A Pedagogy of the Américas
Edited By Jennifer Ayala, Julio Cammarota, Margarita I. Berta-Ávila, Melissa Rivera, Louie F. Rodríguez and María Elena Torre
PAR EntreMundos: A Pedagogy of the Américas challenges the standard narratives of "achievement" to think about how Latinx students can experience an education that forges new possibilities of liberation and justice. Growing Latinx student populations have led to concerns about "assimilating" them into mainstream academic frameworks. This book offers an alternative, decolonizing approach that embraces complex Latinx identities and clears a path toward resisting systems of oppression. Educating Latinx students should involve more than just helping them achieve in school but rather having them recognize their agency to transform the larger structure of education to promote justice-oriented practices. The authors offer a framework for such transformation by honoring their theoretical lineages, proposing a set of guiding principles, and sharing stories about collective social action within and outside Latinx communities. PAR EntreMundos: A Pedagogy of the Américas is a practice of liberation and freedom.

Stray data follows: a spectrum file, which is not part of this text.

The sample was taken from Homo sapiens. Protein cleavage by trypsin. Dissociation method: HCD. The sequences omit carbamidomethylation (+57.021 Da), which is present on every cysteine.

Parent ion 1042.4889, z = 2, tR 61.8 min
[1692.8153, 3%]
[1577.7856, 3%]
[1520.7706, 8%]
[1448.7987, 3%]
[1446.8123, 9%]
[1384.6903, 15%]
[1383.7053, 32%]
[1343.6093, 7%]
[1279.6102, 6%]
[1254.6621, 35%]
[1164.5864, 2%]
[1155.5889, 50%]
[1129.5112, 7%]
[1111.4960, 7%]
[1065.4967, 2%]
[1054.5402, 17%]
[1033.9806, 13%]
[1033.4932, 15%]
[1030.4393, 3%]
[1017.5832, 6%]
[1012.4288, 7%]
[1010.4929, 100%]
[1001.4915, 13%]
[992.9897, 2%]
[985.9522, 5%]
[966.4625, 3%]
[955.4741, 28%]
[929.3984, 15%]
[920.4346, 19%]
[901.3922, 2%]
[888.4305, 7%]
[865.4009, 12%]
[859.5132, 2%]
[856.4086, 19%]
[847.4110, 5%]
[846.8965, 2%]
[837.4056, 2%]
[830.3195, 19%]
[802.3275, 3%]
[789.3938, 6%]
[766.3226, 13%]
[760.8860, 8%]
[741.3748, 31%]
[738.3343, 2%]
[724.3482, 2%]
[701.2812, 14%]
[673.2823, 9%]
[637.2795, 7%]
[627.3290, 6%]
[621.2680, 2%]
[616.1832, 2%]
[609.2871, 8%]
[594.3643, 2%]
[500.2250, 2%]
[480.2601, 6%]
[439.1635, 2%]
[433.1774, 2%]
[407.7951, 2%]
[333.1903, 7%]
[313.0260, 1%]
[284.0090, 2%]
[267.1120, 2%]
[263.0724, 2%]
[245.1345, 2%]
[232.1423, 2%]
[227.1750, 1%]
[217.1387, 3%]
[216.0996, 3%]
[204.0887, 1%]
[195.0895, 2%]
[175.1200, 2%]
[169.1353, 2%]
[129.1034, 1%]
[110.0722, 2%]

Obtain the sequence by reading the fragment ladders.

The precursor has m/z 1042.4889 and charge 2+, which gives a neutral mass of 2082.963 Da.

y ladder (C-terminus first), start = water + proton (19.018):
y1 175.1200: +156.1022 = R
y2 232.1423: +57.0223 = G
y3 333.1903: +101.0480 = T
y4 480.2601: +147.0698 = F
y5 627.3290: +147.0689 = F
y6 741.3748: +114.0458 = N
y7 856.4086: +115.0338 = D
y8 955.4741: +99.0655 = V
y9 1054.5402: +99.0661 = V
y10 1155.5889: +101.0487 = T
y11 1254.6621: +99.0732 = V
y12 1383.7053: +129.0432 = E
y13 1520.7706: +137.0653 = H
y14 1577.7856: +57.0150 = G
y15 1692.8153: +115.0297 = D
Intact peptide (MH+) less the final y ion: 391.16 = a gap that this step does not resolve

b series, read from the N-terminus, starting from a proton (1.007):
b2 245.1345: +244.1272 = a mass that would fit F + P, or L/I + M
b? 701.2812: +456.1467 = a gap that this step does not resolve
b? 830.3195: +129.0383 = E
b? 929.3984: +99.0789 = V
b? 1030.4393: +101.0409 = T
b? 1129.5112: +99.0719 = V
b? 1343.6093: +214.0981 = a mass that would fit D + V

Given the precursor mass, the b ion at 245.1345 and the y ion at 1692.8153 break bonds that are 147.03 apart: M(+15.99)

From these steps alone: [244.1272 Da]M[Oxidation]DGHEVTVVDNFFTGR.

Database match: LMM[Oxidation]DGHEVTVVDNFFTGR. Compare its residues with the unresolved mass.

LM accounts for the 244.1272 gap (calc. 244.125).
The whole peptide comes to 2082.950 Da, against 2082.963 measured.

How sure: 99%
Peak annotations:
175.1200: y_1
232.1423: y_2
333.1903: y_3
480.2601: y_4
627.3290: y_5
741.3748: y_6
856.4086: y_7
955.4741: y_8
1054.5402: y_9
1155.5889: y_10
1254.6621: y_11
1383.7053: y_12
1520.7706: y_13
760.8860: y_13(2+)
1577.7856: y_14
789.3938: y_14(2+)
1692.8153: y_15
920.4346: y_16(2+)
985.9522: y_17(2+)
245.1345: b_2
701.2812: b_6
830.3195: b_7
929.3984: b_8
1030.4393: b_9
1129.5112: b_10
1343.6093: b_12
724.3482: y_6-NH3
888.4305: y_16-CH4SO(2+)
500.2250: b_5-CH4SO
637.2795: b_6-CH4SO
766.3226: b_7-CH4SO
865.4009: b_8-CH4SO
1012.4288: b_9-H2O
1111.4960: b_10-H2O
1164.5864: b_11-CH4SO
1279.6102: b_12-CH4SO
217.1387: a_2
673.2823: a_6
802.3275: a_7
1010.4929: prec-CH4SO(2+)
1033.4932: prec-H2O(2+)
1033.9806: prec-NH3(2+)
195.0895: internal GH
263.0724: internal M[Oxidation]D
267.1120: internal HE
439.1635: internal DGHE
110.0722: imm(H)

Foreword by Sonia Nieto
Participatory Action Research (PAR) is not new, although its iteration as a methodology in social science research is relatively recent. Nevertheless, it’s probably safe to say that groups and communities throughout the world have practiced PAR for hundreds of years, though it’s likely they didn’t call it PAR. An excellent example is the literacy work Paulo Freire did with Brazilian peasants in the 1960s. But wherever and whenever people come together, especially across generations and other differences, to identify, investigate, and come up with solutions to questions and concerns about their lives, we can say that they are engaged in participatory action research. It is in this sense that PAR EntreMundos is such a significant accomplishment. In this book, teachers, youths, community members, and university researchers demonstrate how Latinx communities seek to solve their own problems and create their own futures.
The newest addition to the scholarly and community-based research by, for, and about Latinx, the authors of PAR EntreMundos are continuing the important legacy initiated in 2000. It was then that Pedraza Pedraza, a researcher at the Centro de Estudios Puertorriqueños at Hunter College in New York invited a group of scholars, community activists, and others to come together in forums throughout the United States to dialogue about education←xv | xvi→ in our communities. The result was the National Latinx Education, Research, and Policy Project (NLERAP). I was privileged to take part in this initiative from the beginning. Committed...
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